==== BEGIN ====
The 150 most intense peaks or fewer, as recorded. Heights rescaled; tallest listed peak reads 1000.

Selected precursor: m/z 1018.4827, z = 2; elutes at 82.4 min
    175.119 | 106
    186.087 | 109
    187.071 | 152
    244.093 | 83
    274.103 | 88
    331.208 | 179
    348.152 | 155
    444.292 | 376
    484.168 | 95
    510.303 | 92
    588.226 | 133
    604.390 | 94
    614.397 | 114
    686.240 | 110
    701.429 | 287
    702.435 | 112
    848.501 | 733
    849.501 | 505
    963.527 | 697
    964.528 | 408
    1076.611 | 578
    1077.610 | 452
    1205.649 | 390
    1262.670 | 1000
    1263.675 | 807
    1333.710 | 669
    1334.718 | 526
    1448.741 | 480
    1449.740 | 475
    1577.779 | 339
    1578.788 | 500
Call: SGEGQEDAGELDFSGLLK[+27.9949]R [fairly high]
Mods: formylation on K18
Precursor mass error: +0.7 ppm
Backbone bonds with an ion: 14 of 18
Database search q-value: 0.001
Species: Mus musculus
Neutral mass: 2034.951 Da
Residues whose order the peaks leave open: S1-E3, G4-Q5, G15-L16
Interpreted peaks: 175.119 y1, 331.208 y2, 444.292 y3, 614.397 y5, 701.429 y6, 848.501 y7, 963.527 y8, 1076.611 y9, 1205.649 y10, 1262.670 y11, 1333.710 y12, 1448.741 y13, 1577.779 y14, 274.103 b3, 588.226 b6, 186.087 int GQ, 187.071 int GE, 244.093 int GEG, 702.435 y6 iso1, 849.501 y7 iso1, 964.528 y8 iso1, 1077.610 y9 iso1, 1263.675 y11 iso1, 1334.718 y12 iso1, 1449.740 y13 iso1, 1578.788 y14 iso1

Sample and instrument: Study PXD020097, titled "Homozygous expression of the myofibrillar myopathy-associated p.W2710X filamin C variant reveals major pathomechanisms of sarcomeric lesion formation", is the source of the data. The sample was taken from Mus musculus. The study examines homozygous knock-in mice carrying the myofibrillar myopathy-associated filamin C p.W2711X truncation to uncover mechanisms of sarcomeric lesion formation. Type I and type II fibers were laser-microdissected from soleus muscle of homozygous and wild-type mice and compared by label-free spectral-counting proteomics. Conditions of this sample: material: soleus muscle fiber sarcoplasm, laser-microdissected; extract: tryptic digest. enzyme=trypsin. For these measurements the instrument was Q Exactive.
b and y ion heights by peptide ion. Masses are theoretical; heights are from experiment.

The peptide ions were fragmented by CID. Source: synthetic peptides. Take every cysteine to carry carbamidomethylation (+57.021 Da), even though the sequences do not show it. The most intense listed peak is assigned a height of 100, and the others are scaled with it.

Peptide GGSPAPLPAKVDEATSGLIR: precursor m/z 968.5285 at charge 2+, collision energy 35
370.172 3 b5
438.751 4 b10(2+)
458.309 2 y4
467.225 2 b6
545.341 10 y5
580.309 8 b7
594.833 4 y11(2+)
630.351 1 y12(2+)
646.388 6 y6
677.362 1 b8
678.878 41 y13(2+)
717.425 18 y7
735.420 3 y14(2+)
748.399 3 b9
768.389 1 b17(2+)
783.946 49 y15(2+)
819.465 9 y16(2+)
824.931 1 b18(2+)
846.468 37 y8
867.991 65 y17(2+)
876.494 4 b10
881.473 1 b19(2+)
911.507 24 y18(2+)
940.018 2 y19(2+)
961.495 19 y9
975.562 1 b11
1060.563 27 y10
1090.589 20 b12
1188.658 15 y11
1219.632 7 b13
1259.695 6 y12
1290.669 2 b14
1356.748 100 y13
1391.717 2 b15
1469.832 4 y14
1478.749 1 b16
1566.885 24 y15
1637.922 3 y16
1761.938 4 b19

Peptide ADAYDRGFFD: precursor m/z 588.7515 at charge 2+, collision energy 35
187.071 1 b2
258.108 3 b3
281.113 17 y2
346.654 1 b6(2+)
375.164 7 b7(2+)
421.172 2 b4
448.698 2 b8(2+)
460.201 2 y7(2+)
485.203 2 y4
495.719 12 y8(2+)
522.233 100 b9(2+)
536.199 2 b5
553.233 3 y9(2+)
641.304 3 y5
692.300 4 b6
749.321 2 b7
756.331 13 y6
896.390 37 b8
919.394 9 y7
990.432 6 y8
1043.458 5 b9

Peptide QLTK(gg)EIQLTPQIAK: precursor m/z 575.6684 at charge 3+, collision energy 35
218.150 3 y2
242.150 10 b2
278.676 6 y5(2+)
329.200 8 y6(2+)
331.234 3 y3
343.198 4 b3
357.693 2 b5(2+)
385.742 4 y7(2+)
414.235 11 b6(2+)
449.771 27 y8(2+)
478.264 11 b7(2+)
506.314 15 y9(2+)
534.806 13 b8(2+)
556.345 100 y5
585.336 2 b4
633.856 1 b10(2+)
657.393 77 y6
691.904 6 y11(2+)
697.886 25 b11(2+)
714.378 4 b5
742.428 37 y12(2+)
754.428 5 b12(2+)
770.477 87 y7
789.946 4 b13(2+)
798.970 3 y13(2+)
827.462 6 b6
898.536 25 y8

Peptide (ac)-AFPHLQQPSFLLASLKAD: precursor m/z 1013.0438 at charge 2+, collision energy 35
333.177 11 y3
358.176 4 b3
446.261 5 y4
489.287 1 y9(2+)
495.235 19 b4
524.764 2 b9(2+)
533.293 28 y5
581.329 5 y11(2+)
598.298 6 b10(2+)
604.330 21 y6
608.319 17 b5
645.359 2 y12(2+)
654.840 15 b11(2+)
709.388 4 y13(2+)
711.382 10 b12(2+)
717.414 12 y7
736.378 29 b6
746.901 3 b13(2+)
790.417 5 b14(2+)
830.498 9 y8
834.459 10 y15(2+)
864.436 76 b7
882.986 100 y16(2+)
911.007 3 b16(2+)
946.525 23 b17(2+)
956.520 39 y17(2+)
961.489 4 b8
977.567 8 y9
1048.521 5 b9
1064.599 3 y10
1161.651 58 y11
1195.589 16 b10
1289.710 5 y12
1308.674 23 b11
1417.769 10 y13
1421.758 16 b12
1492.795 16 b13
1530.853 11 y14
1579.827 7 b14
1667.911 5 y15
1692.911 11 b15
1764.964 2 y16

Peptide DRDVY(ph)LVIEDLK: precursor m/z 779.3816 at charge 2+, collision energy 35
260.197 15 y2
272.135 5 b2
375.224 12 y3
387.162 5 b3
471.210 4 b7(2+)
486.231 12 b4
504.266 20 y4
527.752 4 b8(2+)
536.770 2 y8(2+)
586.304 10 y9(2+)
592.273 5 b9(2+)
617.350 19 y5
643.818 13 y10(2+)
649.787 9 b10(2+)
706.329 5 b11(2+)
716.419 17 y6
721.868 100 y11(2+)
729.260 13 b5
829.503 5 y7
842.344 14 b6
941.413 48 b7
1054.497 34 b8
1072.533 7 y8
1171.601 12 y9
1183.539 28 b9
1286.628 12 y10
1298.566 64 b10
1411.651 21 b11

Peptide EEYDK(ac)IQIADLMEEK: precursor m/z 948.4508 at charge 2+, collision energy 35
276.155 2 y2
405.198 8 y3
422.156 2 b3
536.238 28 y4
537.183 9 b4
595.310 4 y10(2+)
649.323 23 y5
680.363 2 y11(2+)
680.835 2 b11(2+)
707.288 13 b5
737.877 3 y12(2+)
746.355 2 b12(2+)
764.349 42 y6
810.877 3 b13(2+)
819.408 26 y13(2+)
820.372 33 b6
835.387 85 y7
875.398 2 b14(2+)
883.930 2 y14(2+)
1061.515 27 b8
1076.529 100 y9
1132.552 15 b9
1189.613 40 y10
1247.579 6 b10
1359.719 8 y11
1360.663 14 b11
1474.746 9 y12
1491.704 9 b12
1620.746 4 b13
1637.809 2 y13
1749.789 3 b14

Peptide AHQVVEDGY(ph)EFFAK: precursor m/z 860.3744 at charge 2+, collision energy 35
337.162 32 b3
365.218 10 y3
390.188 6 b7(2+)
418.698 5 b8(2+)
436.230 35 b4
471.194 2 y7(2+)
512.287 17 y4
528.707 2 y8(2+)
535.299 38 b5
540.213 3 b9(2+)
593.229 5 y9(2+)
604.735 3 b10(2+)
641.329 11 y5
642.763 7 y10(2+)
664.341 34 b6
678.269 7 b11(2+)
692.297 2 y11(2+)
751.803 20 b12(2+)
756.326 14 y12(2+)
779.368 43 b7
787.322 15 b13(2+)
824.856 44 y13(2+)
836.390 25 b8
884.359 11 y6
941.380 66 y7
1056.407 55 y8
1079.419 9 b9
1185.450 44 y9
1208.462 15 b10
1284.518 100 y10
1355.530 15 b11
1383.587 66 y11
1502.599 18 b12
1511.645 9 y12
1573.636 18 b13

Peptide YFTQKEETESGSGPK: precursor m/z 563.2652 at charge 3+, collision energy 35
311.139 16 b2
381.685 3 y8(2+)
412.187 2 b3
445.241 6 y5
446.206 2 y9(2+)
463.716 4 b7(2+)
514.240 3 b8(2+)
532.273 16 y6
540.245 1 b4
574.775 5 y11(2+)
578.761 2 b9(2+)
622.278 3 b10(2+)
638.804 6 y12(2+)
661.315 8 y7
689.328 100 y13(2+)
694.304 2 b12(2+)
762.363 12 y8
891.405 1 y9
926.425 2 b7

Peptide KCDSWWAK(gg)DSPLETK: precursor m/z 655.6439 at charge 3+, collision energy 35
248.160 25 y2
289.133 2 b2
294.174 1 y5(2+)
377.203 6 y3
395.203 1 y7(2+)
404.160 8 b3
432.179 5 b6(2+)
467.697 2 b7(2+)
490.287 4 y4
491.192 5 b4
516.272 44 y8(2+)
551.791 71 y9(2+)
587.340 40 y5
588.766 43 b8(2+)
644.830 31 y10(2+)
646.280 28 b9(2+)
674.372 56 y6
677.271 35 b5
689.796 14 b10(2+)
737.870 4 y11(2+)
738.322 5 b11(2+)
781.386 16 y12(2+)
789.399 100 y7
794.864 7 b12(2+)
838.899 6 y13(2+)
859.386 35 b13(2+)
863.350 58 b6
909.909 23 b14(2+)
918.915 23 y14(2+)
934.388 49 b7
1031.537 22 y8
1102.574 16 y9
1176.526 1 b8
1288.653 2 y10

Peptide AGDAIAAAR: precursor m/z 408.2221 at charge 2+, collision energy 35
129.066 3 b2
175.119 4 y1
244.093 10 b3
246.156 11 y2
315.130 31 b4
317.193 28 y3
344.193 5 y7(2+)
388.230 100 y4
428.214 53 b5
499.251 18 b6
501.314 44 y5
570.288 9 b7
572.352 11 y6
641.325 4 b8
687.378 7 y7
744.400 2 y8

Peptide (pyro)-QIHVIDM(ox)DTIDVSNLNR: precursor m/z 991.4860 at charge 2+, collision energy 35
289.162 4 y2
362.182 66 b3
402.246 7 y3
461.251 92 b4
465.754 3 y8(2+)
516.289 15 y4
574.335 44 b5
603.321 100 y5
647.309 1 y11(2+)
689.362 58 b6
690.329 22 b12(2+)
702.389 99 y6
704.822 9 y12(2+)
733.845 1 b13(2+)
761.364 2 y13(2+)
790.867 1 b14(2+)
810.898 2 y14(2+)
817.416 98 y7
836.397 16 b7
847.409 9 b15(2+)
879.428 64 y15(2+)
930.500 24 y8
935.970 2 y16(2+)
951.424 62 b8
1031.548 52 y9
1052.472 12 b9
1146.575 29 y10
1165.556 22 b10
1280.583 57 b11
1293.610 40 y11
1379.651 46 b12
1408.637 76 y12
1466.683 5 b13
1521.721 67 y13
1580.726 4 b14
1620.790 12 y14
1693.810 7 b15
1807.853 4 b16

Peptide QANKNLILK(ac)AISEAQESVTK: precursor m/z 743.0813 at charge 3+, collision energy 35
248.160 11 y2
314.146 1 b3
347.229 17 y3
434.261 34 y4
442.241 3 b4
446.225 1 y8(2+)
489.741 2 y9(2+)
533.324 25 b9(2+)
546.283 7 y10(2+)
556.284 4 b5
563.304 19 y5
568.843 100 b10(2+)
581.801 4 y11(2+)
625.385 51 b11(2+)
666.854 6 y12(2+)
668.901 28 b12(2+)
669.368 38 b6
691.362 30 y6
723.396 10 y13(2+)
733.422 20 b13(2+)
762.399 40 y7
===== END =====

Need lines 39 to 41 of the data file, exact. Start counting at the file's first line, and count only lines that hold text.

Species: Mus musculus
Neutral mass: 2034.951 Da
Residues whose order the peaks leave open: S1-E3, G4-Q5, G15-L16